Most intimate pictures ever of one of the world's last uncontacted tribes

These incredible images are the closest ever recorded of a previously uncontacted Indian tribe in the remote forests of Peru.Taken in Manú National Park, south-eastern Peru, these detailed images show the daily life of a family from the Mashco-Piro tribe.The Mashco-Piro are known to inhabit the park, but sightings of them have increased in recent months.Illegal logging in the park and low flying helicopters from nearby oil and gas projects has been blamed for driving the Indians from their forest homes.

The Mashco-Piro are one of around just 100 known uncontacted tribes who choose not to have contact with the outside world. They live a traditional life in the Peruvian forests and have little or no outside contact with the world.Families within the tribes fashion tools from wood and other materials, including the teeth of animals.

In these pictures, the adults and children are wearing decorative loops around their wrists, knees and ankles - some of which can be used to carry tools.The adult female is also wearing a form of skirt which is believed to be made from pulped tree bark fibres.The danger of attempting to establish contact with tribes who choose to remain isolated has recently been confirmed after the death of an indigenous Matsigenka man.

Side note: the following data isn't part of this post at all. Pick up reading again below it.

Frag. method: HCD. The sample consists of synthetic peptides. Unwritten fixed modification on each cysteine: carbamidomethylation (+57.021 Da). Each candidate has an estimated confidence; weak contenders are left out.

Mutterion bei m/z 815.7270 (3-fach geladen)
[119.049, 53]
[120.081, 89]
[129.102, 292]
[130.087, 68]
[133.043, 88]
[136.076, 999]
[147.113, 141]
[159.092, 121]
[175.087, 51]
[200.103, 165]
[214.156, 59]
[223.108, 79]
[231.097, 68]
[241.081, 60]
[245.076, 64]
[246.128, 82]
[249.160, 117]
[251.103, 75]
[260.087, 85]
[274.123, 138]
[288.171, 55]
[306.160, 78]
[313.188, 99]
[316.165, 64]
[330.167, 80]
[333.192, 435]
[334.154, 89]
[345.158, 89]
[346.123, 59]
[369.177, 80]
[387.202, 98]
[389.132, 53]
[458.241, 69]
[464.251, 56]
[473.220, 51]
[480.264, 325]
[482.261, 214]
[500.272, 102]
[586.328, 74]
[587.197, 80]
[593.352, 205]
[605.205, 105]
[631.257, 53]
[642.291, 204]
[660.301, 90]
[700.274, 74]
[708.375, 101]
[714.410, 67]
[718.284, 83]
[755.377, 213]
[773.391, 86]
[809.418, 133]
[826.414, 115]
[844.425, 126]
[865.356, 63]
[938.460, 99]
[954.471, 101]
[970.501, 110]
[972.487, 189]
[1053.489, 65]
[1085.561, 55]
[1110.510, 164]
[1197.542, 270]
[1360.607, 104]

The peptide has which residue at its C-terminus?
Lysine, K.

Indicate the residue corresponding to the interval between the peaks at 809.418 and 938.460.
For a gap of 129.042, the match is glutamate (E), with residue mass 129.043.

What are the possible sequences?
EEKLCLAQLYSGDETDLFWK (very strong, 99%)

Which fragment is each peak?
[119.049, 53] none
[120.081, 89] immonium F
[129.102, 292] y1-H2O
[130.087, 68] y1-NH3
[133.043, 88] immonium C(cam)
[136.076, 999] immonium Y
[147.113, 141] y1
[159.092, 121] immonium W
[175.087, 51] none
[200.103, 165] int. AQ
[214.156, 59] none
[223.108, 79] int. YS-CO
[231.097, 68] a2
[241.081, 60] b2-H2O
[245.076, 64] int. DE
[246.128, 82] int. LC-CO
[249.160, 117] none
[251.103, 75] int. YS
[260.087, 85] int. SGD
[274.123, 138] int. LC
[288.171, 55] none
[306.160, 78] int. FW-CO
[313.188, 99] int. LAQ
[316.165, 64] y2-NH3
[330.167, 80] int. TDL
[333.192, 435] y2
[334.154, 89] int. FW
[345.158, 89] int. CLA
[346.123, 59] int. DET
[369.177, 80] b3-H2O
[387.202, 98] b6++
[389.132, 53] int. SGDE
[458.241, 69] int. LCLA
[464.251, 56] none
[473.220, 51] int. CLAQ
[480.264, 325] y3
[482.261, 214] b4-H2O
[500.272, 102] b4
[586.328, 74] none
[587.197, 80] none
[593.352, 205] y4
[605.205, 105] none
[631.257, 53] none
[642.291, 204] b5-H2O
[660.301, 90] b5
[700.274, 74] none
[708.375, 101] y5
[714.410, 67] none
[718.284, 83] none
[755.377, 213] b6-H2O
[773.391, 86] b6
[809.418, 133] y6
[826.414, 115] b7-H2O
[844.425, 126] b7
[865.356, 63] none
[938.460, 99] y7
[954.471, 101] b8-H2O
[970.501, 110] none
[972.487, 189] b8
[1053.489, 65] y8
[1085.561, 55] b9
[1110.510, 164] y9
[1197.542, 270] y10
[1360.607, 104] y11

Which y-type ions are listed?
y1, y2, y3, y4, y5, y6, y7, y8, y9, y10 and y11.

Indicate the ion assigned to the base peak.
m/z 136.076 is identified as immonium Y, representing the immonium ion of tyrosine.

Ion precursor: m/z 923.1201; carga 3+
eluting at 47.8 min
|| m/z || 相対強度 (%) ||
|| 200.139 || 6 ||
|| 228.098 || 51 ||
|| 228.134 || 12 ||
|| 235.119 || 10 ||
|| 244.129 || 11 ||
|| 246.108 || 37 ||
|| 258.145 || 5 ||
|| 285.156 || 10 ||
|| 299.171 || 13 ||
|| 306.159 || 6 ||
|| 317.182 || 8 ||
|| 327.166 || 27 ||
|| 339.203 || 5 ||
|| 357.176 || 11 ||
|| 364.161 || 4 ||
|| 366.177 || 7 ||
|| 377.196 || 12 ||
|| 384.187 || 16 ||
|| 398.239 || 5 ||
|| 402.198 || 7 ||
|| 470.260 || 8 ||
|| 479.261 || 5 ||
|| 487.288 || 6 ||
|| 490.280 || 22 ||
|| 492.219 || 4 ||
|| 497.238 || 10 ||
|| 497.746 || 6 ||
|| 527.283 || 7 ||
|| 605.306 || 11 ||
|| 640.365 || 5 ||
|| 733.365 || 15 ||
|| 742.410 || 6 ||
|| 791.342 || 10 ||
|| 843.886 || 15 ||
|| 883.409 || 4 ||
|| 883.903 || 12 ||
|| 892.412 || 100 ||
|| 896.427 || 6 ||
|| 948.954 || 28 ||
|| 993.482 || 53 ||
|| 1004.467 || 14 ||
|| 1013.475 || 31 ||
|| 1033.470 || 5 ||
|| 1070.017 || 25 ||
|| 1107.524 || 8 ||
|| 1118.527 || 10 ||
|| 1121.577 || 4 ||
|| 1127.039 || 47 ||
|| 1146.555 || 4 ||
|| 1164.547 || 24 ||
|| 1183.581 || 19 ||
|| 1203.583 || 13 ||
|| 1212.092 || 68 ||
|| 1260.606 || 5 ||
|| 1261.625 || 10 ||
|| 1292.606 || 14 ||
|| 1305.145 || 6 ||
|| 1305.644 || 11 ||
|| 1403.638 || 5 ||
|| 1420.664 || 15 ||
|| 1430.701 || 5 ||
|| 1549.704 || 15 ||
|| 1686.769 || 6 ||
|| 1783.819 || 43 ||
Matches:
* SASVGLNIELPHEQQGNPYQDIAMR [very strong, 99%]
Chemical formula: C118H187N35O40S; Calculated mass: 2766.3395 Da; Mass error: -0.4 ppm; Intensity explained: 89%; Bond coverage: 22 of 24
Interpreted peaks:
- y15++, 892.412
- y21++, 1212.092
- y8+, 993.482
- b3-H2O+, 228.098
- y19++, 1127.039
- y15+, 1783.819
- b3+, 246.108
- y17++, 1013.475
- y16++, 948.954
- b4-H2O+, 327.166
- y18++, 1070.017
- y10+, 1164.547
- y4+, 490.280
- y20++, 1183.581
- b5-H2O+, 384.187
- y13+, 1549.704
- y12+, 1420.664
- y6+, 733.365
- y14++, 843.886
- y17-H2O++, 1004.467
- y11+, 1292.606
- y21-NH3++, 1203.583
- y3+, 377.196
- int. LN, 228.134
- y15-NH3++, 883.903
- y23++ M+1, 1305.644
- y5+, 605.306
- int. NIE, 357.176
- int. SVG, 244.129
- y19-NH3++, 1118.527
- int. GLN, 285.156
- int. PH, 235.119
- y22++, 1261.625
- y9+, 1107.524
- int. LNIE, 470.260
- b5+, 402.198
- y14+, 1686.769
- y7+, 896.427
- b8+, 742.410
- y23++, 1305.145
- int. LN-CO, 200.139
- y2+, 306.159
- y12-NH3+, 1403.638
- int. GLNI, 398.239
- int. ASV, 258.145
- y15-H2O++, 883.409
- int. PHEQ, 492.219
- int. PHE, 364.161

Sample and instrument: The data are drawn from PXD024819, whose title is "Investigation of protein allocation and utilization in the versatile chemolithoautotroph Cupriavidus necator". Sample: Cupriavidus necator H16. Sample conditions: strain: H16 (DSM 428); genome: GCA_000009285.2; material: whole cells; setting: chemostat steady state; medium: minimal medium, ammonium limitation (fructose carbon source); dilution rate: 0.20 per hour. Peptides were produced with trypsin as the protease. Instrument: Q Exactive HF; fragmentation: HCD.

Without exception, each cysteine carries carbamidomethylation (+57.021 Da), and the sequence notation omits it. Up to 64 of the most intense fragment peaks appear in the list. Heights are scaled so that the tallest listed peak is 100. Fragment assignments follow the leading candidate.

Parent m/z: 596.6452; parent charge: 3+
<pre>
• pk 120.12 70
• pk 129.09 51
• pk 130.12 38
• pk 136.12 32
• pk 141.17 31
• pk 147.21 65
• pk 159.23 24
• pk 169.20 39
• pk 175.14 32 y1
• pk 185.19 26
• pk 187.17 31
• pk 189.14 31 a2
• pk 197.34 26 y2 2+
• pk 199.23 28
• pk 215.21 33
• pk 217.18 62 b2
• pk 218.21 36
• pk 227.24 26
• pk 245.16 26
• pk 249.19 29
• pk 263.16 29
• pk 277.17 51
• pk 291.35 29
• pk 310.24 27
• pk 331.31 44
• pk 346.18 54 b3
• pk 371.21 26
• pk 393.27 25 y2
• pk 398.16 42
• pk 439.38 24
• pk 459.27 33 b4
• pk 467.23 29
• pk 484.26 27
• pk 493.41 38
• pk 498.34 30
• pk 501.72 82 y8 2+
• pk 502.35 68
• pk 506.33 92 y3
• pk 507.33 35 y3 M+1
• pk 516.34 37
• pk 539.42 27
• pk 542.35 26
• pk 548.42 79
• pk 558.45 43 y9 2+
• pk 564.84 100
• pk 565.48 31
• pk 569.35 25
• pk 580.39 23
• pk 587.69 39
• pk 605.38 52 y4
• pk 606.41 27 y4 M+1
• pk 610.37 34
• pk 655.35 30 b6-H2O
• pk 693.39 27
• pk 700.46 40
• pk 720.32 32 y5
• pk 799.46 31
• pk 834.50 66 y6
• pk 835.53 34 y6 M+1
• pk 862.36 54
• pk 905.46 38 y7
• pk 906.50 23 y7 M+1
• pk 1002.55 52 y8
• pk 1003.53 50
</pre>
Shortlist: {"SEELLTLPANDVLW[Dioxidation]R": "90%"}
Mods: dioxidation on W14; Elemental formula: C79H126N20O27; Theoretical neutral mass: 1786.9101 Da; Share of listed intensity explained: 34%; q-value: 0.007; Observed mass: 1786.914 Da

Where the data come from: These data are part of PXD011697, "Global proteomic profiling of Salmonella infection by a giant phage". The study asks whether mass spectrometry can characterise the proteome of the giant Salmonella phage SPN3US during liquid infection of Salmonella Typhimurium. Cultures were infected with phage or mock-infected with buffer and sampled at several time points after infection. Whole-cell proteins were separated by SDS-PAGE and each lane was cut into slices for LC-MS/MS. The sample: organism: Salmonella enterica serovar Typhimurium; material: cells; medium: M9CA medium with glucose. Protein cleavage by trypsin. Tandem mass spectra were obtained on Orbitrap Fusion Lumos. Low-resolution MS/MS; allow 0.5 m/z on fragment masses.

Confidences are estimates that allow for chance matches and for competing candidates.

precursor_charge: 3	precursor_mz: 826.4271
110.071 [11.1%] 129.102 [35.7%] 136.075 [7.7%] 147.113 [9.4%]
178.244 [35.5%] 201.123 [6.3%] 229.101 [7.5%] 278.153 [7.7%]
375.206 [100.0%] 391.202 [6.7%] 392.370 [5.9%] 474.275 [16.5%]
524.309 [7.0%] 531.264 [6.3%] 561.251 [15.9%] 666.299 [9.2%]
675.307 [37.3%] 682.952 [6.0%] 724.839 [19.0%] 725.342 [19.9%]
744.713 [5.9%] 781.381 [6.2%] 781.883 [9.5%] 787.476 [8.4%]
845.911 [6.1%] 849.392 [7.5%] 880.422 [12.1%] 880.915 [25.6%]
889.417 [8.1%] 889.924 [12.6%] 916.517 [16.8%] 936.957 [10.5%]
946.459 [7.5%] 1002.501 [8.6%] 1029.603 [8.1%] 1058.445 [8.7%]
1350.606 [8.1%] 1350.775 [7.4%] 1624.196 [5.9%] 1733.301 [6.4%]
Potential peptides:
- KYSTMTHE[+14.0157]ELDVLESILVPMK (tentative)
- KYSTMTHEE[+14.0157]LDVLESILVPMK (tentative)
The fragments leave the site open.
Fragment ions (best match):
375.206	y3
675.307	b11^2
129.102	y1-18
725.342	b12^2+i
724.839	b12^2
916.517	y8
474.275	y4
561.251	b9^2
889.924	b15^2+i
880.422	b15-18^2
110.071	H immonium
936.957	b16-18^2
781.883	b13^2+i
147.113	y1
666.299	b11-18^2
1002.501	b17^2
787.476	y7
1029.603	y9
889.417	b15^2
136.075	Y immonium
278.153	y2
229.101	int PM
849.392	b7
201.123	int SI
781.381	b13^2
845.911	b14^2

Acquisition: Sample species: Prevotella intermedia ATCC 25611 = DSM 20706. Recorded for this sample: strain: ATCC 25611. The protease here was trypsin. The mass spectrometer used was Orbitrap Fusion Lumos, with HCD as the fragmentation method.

Nicolás 'Shaco' Flores was shot in the heart by an arrow near the national park as he was leaving food and gifts for a small group of Mashco-Piro Indians - something he had been doing for the last 20 years.Glenn Shephard, an anthropologist and friend of the victim, told Anthropology News: 'Shaco's death is a tragedy: he was kind, courageous and a knowledgeable man.'He believed he was helping the Mashco-Piro. And yet in this tragic incident, the Mashco-Piro have once again expressed their adamant desire to be left alone.'

Clan members have also been blamed for a bow-and-arrow attack which left a forest ranger wounded in October.One of the images was taken by a bird watcher in August. The other two were taken by Spanish archaeologist Diego Cortijo on November 16, six days before Flores was killed.Mr Cortijo, a member of the Spanish Geographical Society, was visiting Mr Flores on an expedition in search of petroglyphs and said clan members appeared across the river, calling for him by name.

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